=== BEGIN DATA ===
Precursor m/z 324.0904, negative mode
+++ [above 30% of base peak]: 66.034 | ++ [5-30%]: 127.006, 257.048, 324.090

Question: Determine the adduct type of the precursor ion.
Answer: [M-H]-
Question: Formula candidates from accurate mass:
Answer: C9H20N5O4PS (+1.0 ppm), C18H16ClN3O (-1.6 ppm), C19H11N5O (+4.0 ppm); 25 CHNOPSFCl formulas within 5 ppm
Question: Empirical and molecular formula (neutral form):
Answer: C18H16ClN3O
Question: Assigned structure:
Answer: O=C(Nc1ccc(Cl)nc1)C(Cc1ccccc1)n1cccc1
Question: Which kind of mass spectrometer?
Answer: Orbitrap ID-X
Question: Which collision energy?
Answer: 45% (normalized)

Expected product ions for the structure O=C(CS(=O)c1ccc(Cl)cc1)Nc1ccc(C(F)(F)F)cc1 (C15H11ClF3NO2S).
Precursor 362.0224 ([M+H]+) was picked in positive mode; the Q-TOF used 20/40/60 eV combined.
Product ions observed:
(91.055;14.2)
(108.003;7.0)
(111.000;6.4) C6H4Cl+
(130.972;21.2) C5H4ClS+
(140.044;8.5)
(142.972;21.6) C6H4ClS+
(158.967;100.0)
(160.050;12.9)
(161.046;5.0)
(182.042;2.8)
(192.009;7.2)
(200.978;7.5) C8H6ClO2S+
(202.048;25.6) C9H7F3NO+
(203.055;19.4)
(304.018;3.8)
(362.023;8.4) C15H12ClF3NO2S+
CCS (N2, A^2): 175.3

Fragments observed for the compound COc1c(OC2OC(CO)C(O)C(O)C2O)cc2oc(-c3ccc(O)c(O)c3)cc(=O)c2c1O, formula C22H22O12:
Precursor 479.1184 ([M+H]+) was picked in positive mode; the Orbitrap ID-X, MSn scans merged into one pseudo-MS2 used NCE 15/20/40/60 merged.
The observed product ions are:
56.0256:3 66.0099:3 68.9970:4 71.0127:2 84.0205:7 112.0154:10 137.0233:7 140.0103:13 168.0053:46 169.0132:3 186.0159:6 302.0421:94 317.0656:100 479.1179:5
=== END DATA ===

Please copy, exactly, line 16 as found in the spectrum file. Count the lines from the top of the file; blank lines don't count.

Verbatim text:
Precursor 362.0224 ([M+H]+) was picked in positive mode; the Q-TOF used 20/40/60 eV combined.